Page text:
This Year’s Awesome Virtual and Augmented Reality Stories From Around the Web (Through Sept 16)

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Each week we scour the web for great articles and fascinating advances across our core topics, from robots to biotech and AI. We pay special attention to and are excited to see new ways of interfacing with the digital world. So, this week, we looked back at 2017 and selected a few of our favorite virtual and augmented reality stories for your reading and viewing pleasure.

See How NASA Envisions a ‘Mars 2030’ Landing in VR
Mariella Moon | Engadget
“A NASA-approved virtual experience called Mars 2030 has just landed on the HTC Vive, the Oculus Rift and the PC through Steam. It puts you in the space shoes of an astronaut exploring 15 miles of Martian landscape, which was modeled after the planet’s real surface as captured by Mars Reconnaissance Orbiter’s HiRISE camera.”

Google Unveils ARCore, Its Answer to Apple’s ARKit, But It Will Be Hard to Catch Up
Mark Sullivan | Fast Company
“With ARCore, Google says, developers can create AR apps and games that run on virtually any Android smartphone—existing and forthcoming…ARCore games and apps will use an Android phone’s camera to determine the position and movement of the phone itself within a real-world environment.”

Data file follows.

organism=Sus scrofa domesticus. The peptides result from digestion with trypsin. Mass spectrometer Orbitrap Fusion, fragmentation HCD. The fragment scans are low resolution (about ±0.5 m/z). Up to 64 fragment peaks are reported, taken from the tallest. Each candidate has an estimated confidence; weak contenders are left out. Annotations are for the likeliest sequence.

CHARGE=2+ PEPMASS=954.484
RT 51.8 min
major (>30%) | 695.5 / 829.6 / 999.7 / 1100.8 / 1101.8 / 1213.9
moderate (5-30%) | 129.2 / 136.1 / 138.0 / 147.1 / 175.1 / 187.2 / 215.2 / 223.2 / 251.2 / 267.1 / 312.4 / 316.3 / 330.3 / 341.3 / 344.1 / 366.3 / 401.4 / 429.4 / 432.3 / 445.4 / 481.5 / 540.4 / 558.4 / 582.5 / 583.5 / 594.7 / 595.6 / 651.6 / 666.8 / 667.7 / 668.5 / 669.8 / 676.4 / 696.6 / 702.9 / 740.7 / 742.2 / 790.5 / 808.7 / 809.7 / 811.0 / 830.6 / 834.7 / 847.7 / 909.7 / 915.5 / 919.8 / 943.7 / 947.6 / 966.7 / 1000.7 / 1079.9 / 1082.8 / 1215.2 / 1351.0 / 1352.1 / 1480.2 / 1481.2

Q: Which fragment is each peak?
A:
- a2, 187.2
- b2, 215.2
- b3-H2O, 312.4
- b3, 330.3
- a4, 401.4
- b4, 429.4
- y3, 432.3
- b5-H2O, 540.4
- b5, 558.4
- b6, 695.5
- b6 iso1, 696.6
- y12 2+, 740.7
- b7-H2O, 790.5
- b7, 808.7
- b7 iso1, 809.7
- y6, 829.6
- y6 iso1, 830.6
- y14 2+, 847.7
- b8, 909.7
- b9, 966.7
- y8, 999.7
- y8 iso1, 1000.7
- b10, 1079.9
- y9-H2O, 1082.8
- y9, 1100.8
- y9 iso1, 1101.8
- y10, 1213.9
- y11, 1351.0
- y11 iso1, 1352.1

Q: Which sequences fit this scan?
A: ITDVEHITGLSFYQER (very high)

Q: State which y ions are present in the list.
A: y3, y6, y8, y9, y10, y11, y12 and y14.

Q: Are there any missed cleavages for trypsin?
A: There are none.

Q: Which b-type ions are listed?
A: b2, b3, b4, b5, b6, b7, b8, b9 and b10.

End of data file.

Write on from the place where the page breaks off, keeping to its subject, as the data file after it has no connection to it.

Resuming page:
Now You Can Broadcast Facebook Live Videos From Virtual Reality
Daniel Terdiman | Fast Company
“The idea is fairly simple. Spaces allows up to four people—each of whom must have an Oculus Rift VR headset—to hang out together in VR. Together, they can talk, chat, draw, create new objects, watch 360-degree videos, share photos, and much more. And now, they can live-broadcast everything they do in Spaces, much the same way that any Facebook user can produce live video of real life and share it with the world.”

$99 Headset Could Be Augmented Reality’s First True Chance at a Mass Market
Rachel Metz | MIT Technology Review
“The headset, made by Mira, is like an AR version of Samsung’s Gear VR, which gives users a virtual-reality experience when they insert one of a few Samsung smartphones. With Mira’s Prism headset, though, the phone is positioned away from your face, and images shown on its display—one for each eye, as with stereoscopic 3-D for virtual reality—reflect off a clear lens and into your eyes so you perceive virtual objects at depth in front of you.”

Augmented Reality on Your Desk—All You Need Is a Lightbulb Socket
Rachel Metz | MIT Technology Review
“Called Desktopography, it uses a small projector, a depth sensor, and a computer to project images onto surfaces; the projections can move around to stay out of the way of objects that are also on the surface.”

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Andrew operates as a media producer and archivist. Generating backups of critical cultural data, he has worked across various industries — entertainment, art, and technology — telling emerging stories via recording and distribution.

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